This week in class we peer-edited each other's papers, or rather, "coached" each other.
I find peer editing can range from extremely helpful to incredibly worthless, and it doesn't seem to depend on the person editing, but on the environment. I think it is crucial to develop a collaborative environment in which reporters, students or colleagues recognize that they can all work together to produce a better product.
I rarely find myself disagreeing with suggestions that others make about my writing, so any time I get a paper back covered in ink, I find it extremely helpful; this has happened a few times and my editors have pointed out things and suggested ideas I never would have thought about.
On the other hand, it is far more common that I receive a paper back with just a couple hesitating marks here and there; this is the only type of editing I find unhelpful. Unless we have that understanding and supportive environment, it is extremely difficult to feel comfortable marking up someone else's paper.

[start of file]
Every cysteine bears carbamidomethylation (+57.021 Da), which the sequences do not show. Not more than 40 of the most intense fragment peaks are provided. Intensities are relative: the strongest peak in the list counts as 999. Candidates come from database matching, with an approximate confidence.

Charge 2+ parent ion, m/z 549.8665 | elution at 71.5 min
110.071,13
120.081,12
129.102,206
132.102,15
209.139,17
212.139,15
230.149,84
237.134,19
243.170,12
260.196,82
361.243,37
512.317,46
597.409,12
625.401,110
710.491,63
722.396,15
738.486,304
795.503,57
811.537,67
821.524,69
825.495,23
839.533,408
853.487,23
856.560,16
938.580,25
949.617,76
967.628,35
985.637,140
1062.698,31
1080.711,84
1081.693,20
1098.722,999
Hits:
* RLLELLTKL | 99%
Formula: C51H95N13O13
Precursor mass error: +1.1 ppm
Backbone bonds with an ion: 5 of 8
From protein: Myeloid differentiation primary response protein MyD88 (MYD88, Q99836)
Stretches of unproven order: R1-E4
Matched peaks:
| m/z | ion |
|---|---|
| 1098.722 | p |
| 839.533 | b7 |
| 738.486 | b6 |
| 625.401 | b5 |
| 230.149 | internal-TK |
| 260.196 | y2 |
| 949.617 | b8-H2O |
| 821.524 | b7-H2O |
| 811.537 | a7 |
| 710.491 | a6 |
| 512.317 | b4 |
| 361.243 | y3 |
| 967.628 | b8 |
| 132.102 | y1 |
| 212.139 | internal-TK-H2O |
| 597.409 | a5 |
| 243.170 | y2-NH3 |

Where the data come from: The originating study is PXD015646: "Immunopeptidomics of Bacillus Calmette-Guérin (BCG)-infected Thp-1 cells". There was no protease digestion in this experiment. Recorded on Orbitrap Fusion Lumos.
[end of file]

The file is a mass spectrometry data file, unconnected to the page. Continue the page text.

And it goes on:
I find the same with my students. They have a workshop before each major paper in which they spend the whole class period working with various "compañeros" to improve their papers. I find it interesting that since we are working in a foreign language environment, students zealously mark grammatical errors with almost no hesitation. It seems less intrusive to correct second-language grammar than first-langauge grammar.
What is difficult is to get them to make meaningful comments about content. It isn't that they don't have meaningful comments to make, but just that critiquing content in this way is a very foreign experience. Many of the lesson plans I work from suggest very specific ways to elicit this feedback (How interesting is the title, on a scale of 1 to 5?), and this seems to be the best way to create meaningful critiques, as it gives direction rather than overwhelming students by giving them a free-for-all to critique any and everything.
Peer editing is a tricky thing.